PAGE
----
Whenever Prada delivers a collection focused solely on all-time classics, it’s clear that some sort of recession is coming. If shopping for new clothes, no fashion-statement impulses – only rational choices. Investment pieces that will become a wardrobe staple: that’s exactly what Miuccia Prada and Raf Simons‘ spring-summer 2023 menswear collection is about. First, we’ve got reasonable suiting. It came black, skinny in the pant and cropped at the top of cowboy boots. Jackets were single or 1.5-breasted, cut slim and low. Then up popped eternal leather: frisson-making black double-zip short-shorts worn against sleeveless tops and coats. Shortly afterwards the shorts came accented with a series of striped rib knits. Next up were some leather-edged back-buttoned shirts in shopping bag checks, with craftily naïf ric-rac trims that echoed Prada’s pyramid cipher. There was a brief section of attractive washed denim. The shorts underpinned the looks. And of course, the coats – some in beige, some in naive gingham (a Miuccia classic, think autumn-winter 2013). The models were sometimes double-coated, sometimes single. According to the brand’s release, “choice” is the keyword behind the line-up. Said Mrs. Prada in her pre-quote: “So much that is the base is really a conceptual choice – a coat, jeans, a suit. They appear simple but are the result of a process, of choice – there are hundreds of coats, why is this the right one? It is a combination of a long process of design and decision, and then of instinct. It is a matter of style.” Adjacent on the page Simons was reported as saying: “The garments are classic, but their mix contradicts, making them exciting and new. There is leather against the body, then cotton on top – there’s a kind of anti-logic to the combination of the clothes, an oddness.” Kinky, corporate, normcore and craft – the ingredients in this menswear minestrone of a Prada collection looked pretty weird on the menu, but tasted fresh when seen on the flesh.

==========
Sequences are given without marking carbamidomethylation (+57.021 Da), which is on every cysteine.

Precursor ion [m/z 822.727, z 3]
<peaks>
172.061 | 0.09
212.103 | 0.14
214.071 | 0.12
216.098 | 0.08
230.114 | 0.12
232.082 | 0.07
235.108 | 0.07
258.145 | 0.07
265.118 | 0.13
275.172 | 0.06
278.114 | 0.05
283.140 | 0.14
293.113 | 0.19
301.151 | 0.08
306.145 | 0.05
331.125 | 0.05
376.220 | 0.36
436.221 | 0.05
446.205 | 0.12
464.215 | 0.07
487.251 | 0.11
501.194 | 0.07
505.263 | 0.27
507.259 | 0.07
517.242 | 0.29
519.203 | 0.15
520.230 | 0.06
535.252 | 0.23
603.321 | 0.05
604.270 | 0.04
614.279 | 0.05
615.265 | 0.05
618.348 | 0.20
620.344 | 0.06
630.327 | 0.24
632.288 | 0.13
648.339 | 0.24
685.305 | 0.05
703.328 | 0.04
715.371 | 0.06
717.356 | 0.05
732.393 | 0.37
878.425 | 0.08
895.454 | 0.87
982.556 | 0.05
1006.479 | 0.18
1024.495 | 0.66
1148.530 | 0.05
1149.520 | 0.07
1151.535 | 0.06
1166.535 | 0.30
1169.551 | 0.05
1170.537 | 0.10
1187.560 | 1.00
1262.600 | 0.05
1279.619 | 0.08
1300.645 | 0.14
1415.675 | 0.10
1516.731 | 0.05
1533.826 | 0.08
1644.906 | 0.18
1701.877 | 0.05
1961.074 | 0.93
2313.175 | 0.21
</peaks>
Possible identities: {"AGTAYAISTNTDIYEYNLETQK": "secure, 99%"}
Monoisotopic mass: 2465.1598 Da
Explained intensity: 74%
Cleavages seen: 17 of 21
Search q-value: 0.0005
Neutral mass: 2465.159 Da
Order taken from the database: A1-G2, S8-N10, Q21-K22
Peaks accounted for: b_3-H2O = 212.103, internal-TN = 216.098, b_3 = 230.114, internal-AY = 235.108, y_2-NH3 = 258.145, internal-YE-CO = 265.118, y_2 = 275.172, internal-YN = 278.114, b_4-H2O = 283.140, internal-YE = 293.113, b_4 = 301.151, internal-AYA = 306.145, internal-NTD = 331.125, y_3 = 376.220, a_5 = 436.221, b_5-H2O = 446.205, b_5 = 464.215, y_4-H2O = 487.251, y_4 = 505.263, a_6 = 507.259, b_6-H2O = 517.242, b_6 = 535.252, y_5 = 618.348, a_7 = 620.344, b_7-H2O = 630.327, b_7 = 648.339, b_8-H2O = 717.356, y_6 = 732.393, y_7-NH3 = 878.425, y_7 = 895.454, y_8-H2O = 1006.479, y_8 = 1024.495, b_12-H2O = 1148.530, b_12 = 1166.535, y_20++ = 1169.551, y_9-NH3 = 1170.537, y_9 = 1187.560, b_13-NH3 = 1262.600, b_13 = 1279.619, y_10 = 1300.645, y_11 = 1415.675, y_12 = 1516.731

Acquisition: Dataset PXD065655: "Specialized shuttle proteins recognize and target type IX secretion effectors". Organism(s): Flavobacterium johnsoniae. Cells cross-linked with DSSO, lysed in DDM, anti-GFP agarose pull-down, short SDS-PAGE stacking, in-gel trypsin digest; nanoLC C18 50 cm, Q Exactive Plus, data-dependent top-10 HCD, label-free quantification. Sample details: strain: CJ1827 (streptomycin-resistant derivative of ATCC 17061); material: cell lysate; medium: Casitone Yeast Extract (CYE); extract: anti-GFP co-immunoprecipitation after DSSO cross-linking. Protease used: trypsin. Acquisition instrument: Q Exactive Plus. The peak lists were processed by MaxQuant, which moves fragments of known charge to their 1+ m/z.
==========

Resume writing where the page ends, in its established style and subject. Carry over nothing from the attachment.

Collage by Edward Kanarecki.